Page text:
Google Analytics Tracking Code and Page Speed
For years, webmasters were concerned that the Google Analytics tracking code (known as ga.js) was slowing down their websites. As we know, on the Web, time is money. Improving your page load time is becoming a vital factor in the ROI of your website. Bounce rate, time on site, rankings, operating costs and conversions have all been cited as factors that can be affected positively by reducing your site load time. Speed, in general, is a driving force behind Web 2.0 and the rising number of media-rich websites.
Google’s recent push to speed up the Internet via Caffeine and algorithm updates placed page load time at the forefront when making improvements to its Analytics tracking code. We are now on the third generation of tracking code for Google Analytics, with the release of the asynchronous tracking code in May.
To understand more about the new Google asynchronous tracking code versus the old ga.js code, let’s take a look at how they both work. You’ll also find out how to perform the new Google Analytics setup and install Google Analytics’ new code.
Former Google Analytics Tracking Code: ga.js
Under the old system, the Google Analytics tracking code could block that pipeline from fully executing; therefore, inaccurate Analytics data was commonplace. That’s why it was considered a best practice to install the old tracking code at the bottom of the HTML code. At the bottom, it was the last thing to load and it would not slow down the rest of the page.
New Google Analytics Tracking Code: Asynchronous
This means there isn’t a “blocking” period between the time a link is selected and the time it’s ready for a user to start interacting with it. So there isn’t any download latency when the tracking code is executed.
Install Google Analytics’ Asynchronous Tracking Code
Sitewide improvement of page load times is a compelling reason to make the switch from the old Google Analytics tracking code to the new code. For the Google Analytics setup of the new asynchronous tracking code, follow these steps to install Google Analytics’ snippet below:
- Remove the existing tracking code and customizations from your site.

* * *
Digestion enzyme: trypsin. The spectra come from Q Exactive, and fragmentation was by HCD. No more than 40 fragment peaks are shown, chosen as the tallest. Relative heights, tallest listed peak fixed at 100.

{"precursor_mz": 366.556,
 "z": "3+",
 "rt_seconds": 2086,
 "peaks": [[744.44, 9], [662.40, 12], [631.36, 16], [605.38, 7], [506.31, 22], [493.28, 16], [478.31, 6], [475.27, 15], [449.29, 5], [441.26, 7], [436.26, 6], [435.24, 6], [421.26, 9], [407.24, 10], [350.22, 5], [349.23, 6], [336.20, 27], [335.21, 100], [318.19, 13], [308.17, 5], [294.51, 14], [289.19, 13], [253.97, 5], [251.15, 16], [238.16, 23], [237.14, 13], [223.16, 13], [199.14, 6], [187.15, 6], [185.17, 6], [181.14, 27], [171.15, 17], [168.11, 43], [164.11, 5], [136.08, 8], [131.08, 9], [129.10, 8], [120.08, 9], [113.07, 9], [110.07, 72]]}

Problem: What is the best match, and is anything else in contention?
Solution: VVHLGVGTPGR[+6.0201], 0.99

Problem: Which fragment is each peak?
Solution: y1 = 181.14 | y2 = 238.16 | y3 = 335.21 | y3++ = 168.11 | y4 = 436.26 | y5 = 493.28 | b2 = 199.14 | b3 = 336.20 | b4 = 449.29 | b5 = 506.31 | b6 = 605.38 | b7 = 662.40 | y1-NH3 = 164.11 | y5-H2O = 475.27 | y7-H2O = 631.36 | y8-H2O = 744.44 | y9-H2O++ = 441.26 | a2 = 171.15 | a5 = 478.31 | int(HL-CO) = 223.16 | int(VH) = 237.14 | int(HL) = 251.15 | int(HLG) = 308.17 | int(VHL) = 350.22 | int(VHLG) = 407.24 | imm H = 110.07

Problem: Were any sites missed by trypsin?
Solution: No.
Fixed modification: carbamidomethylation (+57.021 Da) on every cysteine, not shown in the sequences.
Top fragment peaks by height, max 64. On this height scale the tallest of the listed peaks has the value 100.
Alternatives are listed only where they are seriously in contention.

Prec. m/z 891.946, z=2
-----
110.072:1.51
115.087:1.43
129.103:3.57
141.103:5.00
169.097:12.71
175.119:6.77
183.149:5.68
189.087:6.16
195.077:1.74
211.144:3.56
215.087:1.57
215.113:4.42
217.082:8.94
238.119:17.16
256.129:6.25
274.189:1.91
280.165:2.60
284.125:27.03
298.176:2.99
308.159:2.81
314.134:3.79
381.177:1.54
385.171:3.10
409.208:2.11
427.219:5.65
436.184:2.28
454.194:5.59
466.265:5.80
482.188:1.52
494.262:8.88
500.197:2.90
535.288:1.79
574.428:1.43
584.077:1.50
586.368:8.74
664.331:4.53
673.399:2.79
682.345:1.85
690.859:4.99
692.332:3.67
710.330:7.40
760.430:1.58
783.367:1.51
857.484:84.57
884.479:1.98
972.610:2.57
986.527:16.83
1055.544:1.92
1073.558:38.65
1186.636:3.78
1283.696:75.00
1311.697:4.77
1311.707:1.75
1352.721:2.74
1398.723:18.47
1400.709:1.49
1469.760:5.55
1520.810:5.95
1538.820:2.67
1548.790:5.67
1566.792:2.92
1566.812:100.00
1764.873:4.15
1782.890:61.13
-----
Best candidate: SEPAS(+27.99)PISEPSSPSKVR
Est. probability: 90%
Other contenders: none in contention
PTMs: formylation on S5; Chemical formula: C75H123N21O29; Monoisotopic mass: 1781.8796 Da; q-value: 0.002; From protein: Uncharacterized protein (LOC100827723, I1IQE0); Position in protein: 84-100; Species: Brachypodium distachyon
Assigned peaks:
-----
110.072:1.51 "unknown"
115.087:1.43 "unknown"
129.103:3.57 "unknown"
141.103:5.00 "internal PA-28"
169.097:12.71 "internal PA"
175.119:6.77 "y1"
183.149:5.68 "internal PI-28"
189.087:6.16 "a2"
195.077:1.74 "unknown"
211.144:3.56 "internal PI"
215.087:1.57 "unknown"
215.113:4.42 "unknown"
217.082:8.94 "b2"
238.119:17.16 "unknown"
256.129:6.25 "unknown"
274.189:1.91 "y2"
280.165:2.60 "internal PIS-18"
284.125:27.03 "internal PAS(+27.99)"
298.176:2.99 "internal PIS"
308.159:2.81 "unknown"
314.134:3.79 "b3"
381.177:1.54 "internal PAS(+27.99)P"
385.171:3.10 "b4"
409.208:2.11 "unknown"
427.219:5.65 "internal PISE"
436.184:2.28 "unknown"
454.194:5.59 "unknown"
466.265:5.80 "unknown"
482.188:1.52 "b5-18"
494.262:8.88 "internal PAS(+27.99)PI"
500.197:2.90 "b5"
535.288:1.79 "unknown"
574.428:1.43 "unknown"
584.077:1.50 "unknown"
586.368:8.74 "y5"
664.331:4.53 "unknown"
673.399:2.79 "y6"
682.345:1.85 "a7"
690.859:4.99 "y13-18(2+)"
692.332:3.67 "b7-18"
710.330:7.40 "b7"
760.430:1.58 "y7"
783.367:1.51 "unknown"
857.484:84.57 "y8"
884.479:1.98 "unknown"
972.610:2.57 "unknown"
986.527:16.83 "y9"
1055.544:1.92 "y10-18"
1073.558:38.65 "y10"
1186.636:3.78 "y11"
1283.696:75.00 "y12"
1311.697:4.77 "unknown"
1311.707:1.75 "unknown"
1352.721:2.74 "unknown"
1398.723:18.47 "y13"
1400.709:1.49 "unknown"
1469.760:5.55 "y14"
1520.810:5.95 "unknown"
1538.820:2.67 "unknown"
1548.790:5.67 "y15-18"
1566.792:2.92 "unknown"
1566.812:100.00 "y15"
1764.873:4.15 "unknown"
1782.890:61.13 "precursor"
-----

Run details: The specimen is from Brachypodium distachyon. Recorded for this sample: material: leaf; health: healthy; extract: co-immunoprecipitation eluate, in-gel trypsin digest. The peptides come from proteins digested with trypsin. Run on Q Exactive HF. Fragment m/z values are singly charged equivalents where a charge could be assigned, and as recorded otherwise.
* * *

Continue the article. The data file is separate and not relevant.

- Install the code. Google suggests most installations of the asynchronous tracking code be at the bottom of the Head section, just before the </head> tag. Although, some reports suggest page load time varies with the placement of the code. Search and social media company, Position², posted test results in April that showed variations in page load times with placement either inside the Head tags, just after the <body> tag or just before the </body> tag. [Source]
- Then, change the _setAccount method to your Web property ID.
- Reinstall customizations back in the asynchronous syntax.
var _gaq = _gaq || ;
ga.src = (‘https:’ == document.location.protocol ? ‘https://ssl’ : ‘http://www’) + ‘.google-analytics.com/ga.js’;
var s = document.getElementsByTagName(‘script’); s.parentNode.insertBefore(ga, s);
Full Speed Ahead
Site speed optimization cannot be considered an afterthought anymore; it has to be a priority. Google is on a mission, and if you’re not with ’em, essentially, you’re against ’em. In other words, if you’re not willing to be a part of Google’s initiative to make the Internet faster for its users, then eventually, your website may not reap the rewards from Google.
Every little bit you can do to improve your site’s speed is important. Google officially stated that page load time is now one of more than 200 variables that influence ranking in the search engine. In addition to implementing the Google asynchronous tracking code, tap into free tools such as the Google Page Speed tool to improve the latency of your websites.
A word of advice: Pay close attention to what Google is saying, not just in its official statements but also its casual mentions, its services, its patents on potential services and so on. Learn to decipher the elusive Google speak and you’ll have a better understanding of where search is headed and how to prepare your site for the future.